Teacher: Dr. Devin Parry
The familial nature of genetic information causes an ethical dilemma regarding the disclosure of such knowledge to biological relatives when a family member is diagnosed with a hereditary disease. One typical example is Huntington’s disease (HD), an autosomal dominant neurodegenerative disorder caused by expansion of the CAG trinucleotide in the huntingtin (HTT) gene(1,2). The mutant HTT gene encodes an abnormal protein which causes the disruption and eventual death of neurons in the brain, leading to movement disorders, psychiatric disturbances, and early death(1). The patient’s decision regarding disclosure may have profound implications for other family members and future generations. Here, I present opposing arguments as to whether the father, Jonathan, should disclose the diagnosis of HD to his daughter, Sarah.
For Jonathan, the diagnosis of HD is undoubtedly devastating. As a father, Jonathan may immediately feel a sense of duty to protect Sarah’s right to enjoy her life in “blissful ignorance,” knowing the lack of effective therapy. It is well-documented that predictive genetic testing can cause emotional distress(3). As a patient, Jonathon’s right to privacy regarding his medical information(4) allows him to decide to what extent he would like his family informed. By withholding the information, he realizes his goal to prevent emotional distress among loved ones resulting from knowledge of the dreadful diagnosis.
Sometimes ignorance is preferable to the burden of knowledge, especially in the case of incurable genetic diseases. As someone potentially at risk for HD, Sarah has a right to not know her genetic status and live unencumbered by undesired knowledge. This right is recognized by major international conventions such as UNESCO(5).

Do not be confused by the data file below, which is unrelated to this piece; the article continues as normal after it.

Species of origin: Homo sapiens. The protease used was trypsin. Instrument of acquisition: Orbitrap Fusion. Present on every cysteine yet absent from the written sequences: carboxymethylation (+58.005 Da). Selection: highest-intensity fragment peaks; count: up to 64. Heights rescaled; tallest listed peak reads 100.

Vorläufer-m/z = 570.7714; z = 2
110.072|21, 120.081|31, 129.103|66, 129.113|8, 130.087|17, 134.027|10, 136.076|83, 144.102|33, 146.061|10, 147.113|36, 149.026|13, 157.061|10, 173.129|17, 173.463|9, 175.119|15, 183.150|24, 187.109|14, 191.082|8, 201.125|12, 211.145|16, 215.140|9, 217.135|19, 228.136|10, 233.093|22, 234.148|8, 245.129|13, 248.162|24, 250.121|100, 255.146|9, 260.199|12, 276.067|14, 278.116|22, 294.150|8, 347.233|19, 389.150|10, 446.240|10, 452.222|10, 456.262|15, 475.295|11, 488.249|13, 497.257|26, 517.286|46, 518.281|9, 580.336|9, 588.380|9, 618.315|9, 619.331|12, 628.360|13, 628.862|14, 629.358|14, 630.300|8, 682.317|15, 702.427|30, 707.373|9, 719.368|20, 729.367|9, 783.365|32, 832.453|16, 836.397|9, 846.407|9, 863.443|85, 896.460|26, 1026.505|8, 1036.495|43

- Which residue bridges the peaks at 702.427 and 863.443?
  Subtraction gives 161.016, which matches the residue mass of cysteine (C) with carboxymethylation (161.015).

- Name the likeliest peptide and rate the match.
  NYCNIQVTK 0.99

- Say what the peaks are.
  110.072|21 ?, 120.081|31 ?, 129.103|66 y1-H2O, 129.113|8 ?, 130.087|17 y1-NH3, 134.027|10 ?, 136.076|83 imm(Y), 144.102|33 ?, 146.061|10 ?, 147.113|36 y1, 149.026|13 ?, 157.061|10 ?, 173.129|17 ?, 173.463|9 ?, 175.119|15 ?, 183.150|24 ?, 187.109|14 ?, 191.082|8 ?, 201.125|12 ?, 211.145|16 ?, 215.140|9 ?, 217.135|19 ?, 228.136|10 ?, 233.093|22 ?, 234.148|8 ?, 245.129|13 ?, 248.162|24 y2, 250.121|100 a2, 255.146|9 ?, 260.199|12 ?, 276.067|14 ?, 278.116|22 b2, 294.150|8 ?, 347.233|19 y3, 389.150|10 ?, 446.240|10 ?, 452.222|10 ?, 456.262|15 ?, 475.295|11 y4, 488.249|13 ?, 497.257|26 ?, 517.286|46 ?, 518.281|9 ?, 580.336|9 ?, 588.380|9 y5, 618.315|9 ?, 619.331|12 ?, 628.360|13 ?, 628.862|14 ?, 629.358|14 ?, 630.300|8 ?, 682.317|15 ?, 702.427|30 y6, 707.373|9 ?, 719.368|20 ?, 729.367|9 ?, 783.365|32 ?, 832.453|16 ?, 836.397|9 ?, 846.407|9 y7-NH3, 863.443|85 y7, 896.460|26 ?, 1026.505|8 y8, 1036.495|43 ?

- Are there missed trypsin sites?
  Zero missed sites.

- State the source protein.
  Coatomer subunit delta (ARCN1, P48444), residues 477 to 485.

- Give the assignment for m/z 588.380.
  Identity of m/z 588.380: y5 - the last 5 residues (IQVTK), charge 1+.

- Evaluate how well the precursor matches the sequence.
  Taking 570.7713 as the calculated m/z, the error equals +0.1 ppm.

As Jonathon’s genetic counselor, Karen has the duty to honor the patient’s right to privacy. According to American Medical Association guidelines, physicians are obliged to hold patient’s medical information strictly confidential, unless consented by the patient or required by law.
Because of the autosomal dominant inheritance of HD, Sarah has a 50% chance of inheriting the mutation that is almost fully penetrant(1,2). Therefore, it can be argued that Jonathan has the duty to share the information, as it may be of enormous importance for Sarah in deciding major life events in the future. For instance, if Sarah chooses to have children, it would allow her to ensure their health and safety by performing prenatal testing or preimplantation genetic diagnosis. By informing Sarah, Jonathan would accomplish his goal to protect her long-term interests.
Sarah’s risk of disease onset could potentially be as soon as within a few years, depending on a number of factors, particularly the size of the CAG repeat expansion in the mutant allele(6). Sarah has the right to decide whether to pursue genetic testing so that she can make decisions about her future accordingly. However, she can only exercise her autonomy to make such choices if she is informed. Disclosing the information to Sarah would also allow her to better support her father throughout his disease process, which will be especially important due to HD patients’ higher risk of developing severe psychiatric issues(2).